Newsworthy Reconsidered
Paris Hilton or Colonel Sean McFarland?


Victor Davis Hanson

Which of these two do we Americans know anything about?

Is it the daily minutiae of an empty-headed blond, or the enlightened action of a Marine colonel in Iraq, who helped turn once murderous Sunni insurgents into fellow enemies of al Qaeda — in a war that might well change the future of millions in the region and of Americans here at home?

In this time of war, our news channels — with updated alerts no less that interrupt the usual IED fare from Iraq — tell us more than we wish about O.J.’s latest rampage in Vegas. But they give us almost nothing about Colonels Rick Gibbs, or David Sutherland, or JB Burton, or Paul Funk, or Michael Kershaw — or dozens more like Cols JR McMaster and Chris Gibson, who are daily trying to incorporate former enemies in the so-called Triangle of Death into coalition forces to stabilize Iraq.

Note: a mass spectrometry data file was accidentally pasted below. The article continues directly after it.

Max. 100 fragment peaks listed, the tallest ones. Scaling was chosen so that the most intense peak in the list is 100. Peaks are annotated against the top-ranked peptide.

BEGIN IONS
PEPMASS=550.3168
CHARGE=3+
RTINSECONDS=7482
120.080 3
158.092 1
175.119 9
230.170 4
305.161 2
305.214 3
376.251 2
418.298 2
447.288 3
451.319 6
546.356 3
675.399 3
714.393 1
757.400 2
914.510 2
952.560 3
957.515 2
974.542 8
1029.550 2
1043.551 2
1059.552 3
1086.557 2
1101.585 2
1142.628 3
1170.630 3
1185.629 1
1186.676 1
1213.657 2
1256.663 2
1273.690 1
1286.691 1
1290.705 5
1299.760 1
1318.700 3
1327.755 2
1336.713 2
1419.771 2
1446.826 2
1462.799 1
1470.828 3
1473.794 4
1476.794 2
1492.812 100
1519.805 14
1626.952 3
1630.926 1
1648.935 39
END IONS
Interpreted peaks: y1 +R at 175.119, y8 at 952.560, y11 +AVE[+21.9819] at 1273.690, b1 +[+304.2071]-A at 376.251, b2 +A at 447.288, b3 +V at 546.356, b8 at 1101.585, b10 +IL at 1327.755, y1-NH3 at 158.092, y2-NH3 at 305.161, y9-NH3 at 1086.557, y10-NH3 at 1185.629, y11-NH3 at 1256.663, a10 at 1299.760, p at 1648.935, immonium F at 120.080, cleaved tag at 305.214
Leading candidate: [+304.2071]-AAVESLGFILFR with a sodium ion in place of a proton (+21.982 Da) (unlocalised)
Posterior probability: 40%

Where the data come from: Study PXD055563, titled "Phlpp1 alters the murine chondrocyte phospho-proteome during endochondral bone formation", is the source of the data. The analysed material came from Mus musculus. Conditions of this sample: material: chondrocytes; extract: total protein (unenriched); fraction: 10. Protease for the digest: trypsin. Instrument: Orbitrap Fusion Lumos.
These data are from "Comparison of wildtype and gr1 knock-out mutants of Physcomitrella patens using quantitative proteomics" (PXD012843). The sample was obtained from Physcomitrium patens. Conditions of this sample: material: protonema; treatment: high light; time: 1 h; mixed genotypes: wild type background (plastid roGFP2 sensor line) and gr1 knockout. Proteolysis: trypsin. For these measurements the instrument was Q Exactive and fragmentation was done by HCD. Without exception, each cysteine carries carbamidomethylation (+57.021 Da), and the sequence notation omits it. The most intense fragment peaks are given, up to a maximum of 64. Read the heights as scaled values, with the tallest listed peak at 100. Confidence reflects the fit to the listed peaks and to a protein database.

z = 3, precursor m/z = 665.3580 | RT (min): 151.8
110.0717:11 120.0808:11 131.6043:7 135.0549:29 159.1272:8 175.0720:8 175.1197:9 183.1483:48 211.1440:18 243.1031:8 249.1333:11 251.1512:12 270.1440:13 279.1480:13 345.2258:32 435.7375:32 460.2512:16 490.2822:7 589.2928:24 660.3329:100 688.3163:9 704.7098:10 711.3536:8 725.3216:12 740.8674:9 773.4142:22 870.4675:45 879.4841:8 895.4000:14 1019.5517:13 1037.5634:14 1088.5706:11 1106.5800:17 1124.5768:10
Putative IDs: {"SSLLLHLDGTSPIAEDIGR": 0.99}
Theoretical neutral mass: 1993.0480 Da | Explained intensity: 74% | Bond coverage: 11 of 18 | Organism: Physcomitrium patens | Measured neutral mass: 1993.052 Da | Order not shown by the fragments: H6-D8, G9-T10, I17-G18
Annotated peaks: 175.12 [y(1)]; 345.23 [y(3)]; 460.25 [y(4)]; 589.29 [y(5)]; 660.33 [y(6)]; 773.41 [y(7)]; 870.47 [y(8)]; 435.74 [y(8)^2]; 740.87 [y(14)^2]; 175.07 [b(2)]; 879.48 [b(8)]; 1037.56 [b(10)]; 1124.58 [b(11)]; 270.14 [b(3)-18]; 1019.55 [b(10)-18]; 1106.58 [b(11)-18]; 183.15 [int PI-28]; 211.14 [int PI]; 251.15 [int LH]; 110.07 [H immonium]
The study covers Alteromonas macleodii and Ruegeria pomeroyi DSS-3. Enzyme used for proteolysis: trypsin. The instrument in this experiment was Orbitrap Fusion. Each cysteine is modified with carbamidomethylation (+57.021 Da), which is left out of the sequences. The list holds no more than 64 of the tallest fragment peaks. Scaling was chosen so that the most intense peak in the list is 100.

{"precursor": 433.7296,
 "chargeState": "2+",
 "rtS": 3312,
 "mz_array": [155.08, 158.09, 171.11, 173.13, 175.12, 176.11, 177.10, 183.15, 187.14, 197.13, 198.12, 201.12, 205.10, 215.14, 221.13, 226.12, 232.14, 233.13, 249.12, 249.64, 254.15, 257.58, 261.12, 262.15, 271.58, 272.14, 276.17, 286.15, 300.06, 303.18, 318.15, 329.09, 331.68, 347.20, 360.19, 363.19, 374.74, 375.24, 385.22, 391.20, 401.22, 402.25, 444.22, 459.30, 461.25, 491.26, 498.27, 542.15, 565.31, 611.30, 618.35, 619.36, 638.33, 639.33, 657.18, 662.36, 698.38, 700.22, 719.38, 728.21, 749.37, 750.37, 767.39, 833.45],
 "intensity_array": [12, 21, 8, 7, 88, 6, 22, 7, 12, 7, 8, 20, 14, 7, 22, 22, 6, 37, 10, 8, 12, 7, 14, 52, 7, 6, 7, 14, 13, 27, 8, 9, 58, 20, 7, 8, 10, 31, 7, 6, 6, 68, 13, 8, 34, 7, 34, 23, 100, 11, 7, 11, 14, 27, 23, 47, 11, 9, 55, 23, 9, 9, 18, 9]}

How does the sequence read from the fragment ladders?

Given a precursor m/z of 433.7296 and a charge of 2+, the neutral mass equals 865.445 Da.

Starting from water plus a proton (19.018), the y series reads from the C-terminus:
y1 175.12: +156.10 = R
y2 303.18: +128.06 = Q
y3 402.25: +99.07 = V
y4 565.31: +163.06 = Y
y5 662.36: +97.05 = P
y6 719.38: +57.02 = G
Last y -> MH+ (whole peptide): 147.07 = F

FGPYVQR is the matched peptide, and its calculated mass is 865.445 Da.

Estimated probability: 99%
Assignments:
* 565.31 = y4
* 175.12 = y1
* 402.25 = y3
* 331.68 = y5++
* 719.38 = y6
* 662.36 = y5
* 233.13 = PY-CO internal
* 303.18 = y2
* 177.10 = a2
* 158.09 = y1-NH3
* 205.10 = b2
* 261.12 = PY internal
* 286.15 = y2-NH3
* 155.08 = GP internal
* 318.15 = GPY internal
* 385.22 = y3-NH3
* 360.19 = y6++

How they, and hundreds of their fellow officers — away from their families on serial tours, replete with MAs and PhDs, and often survivors of multiple IED attacks — do this is largely lost on the American public in a way Aruba, the ghost of the drug-laden Anna Nicole Smith, and the trashy Britney Spears are not.

I don’t wish to suggest that our present titillation on the home front, or amnesia about those fighting overseas, is entirely foreign to the American war experience. In 1942 Americans kept their business-as-usual East Coast cities lit up at night, apparently oblivious that their resulting silhouetted freighters meant German U-boats would sink a fifth of the entire U.S. merchant fleet in the first year of the war, along with slaughtering 5,000 Americans, usually right off the American shoreline.

Nor should we entirely blame the increasing tabloidization on Fox News and the other less watched 24/7 all-news cable stations that in some respects offer more war coverage than do the major network stations. It is debatable, after all, whether the National Enquirer-hype of Greta Van Susteren, for so long embedded in Aruba, itself promotes the inconsequential as news, or simply reflects — in a competitive war for ratings and market share — our preexisting public inanity.